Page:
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Well at least, when you’re trying to save money, don’t sacrifice good food. Just find cheaper ways to make it.

Okay, so everyone is looking for ways to save lately, and I have to admit, sometimes the idea of it makes me cringe, especially when I imagine skimping on food.  I like cane sugar, not beet sugar, or better yet, organic evaporated cane juice.  Margarine or Crisco is definitely out of the question, so we won’t even go there.  And why should I use the no name brand of chocolate chips when Ghiradelli and Guittard chocolate chips taste so much better because they use real vanilla?  I don’t believe in enriching the lives of food companies that want to pull the polyester tablecloth over our eyes by  pumping everything full of artificial this and that and long lists of preservatives. We may be saving money on our end, but they’re making more off of us by cutting corners.

Over the years, I have been the smart shopper in the sense that I don’t come home with a humongous cart full of refined junk for only $89.76, but instead I try (try) to buy less food, but of a higher quality (Of course, that’s when dad comes home, looks at the refrigerator, and charters a large Costco run to get “real food”).

The thing I have discovered in the last year, is that Americans really eat WAY more than we have to. We really do.

We buy efficient houses, we talk about buying efficient cars.  But then, when it comes to food, we say How much of this pizza can I cram into my stomach at once?  Then we think, Oh crap, I have to  burn this all off! Burning it off means hours at the gym, hundreds of dollars on diets, blah blah blah.

I think God made our bodies efficient for a purpose.  We don’t need to eat as much as we have all been programmed.  We can actually eat less, save money, have more time.

Have you heard of that study about the rats? (Which study, Jaime? There are about a million.)  Well, once on the Discovery Channel, I saw this show Human Body: Pushing the Limits.  The episode on Brainpower talks about how our bodies are capable of extreme efficiency.  It talked about these rats: one group was given a normal diet, the other group was given half the normal diet. Many of the ones with the smaller diet lived twice as long as the rats with the normal diet.  The show suggests that these findings are applicable to humans, and that humans who drastically reduce their caloric intake can have much healthier hearts and even healthier lives (Don’t worry though, the guy they featured was eating 2000 calories, and they were calling it close to starvation mode.  If I’m not mistaken, 2000 is the FDA’s recommendation).  Here’s the video clip:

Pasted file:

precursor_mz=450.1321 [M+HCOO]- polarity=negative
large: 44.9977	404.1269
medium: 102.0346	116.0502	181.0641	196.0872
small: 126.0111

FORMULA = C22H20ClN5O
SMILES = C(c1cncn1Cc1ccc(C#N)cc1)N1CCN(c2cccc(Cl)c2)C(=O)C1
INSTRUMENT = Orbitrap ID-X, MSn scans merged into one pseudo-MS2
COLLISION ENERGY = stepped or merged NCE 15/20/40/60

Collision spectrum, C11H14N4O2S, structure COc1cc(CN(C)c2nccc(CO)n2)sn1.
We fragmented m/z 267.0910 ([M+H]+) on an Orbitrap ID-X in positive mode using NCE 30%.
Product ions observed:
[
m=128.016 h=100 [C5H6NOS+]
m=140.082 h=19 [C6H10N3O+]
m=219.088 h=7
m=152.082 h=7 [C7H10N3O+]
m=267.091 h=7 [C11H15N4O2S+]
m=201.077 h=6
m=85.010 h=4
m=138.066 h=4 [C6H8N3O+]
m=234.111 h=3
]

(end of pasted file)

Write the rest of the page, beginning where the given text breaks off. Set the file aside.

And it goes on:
Now certainly, you’ve seen my website.  I LOVE good food.  But now, in recent months, my philosophy has turned more toward my afore written ranting.  I am now trying to curtail what I eat, and try contenting myself more with simple food on most days (you can imagine my children are only slowly getting on board).   Then, I pick a few moments here and there to eat great, delicious, crave-worthy food (like s’mores bars, or tres leches cake with chocolate ganache, or lemon cloud cupcakes.   Mmmmm…..).  It seems to be working well for me.

So after all of that, here’s a recipe for white bread.  Ha Ha Ha!!!  I began this post talking about saving money, and then it turned to a quality not quantity thing, and then my diet philosophy.  Now I’m promoting a bread with zero nutrition.   Ha!  Well, I’m definitely not perfect!

But don’t worry, white flour can easily be swapped out with whole wheat flour (which I actually do all the time).  I just add 2 more tablespoons of oil and use 4 tablespoons of honey instead of the 2 tablespoons of brown rice syrup.